Murphy of entschwindent und vergeht offered this great post on "cackitecture," cock-and-ball-oriented architectural design, particularly in retrofitting of older buildings (if by retrofitting we mean addition of a lumbering phallic presence obscuring the sky for those in the original space).
Aside from my general puerile view of the world, I find an odd crossover here with an "indie" computer game of sorts I've been playing, called World of Goo, which basically consists of civil engineering tasks (insofar as that includes building tenuous, drooping suspension bridges between grinding gears) but with elastic, quivering goo. Rather fascinating, as it is essentially an architectual play game, albeit one that rewards "function" over "form." But most notably here is its tendency to produce structures - in the attempt to reach points high above or simply the temptation to build implausibly large towers - that quickly resemble initially-proud-and-precarious cockitecture, until the unsteady sway leads it to tip, devolving into cackitecture's leaning shape and ultimately, falling to the ground in a grand de-detumescence collapse of broken temporary goo bonds. Case in point: an image of a tower at its tipping point moment of decline, although this isn't a very indicative example of how high and evanescent the goo-spires can get.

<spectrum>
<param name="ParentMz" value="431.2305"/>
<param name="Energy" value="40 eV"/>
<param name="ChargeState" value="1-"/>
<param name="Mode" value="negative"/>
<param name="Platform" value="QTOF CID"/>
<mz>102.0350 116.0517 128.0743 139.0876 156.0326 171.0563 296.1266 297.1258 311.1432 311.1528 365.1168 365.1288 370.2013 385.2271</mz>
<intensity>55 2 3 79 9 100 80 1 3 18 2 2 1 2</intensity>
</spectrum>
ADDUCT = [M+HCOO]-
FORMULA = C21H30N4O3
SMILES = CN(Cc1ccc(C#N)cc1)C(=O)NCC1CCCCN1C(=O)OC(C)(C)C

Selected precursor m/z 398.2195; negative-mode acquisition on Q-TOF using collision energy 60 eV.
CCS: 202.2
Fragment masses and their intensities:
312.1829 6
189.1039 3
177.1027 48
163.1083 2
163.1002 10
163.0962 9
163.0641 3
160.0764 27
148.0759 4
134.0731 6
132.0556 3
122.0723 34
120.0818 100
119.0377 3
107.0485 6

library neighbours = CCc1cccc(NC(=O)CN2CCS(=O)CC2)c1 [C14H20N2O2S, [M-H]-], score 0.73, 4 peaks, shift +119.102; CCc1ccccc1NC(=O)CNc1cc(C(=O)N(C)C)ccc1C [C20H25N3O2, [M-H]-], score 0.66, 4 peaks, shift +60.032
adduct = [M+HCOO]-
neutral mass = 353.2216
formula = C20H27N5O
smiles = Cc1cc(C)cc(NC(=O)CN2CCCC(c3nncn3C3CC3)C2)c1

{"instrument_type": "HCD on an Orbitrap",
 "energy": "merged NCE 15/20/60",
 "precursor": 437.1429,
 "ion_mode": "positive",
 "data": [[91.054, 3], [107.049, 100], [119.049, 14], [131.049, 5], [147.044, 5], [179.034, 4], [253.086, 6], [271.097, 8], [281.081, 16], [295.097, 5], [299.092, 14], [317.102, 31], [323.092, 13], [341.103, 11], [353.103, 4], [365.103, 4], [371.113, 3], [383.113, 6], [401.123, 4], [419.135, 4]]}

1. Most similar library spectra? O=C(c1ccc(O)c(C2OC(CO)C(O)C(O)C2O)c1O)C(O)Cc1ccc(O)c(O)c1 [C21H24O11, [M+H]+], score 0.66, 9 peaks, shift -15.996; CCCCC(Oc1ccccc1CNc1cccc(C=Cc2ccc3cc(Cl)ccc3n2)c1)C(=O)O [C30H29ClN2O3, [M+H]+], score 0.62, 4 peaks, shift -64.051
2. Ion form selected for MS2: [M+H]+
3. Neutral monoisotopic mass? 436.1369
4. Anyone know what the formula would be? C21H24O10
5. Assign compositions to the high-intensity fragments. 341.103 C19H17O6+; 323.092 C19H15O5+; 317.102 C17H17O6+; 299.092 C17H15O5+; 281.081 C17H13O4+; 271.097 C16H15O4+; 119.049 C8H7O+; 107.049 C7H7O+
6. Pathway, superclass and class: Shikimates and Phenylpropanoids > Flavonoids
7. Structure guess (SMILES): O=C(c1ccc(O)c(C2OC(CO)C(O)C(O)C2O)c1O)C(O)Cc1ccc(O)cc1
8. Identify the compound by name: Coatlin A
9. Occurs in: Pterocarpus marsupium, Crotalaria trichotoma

As I play, I am reminded again and again of Lacan's late thinking (in L'envers) on the fragility of phallic law and the gap between the phallic function/symbolic phallus (ф) and the real penis (Π), based as it is on an idealized model of a promise of stability, hardness, and permanence, a model undercut by a certain anatomical reality that rarely matches its supposed position as the guarantor of authoritative meaning-making. As he puts it, une fois que c'est fini, c'est fini. In short, phallic law is always the promise of the coming-to-be or the soon-to-return of its phantom of obscene unchanging durability.
In a somewhat different register, this has led me back to the inevitable image, which I'll let stand on its own, so to speak.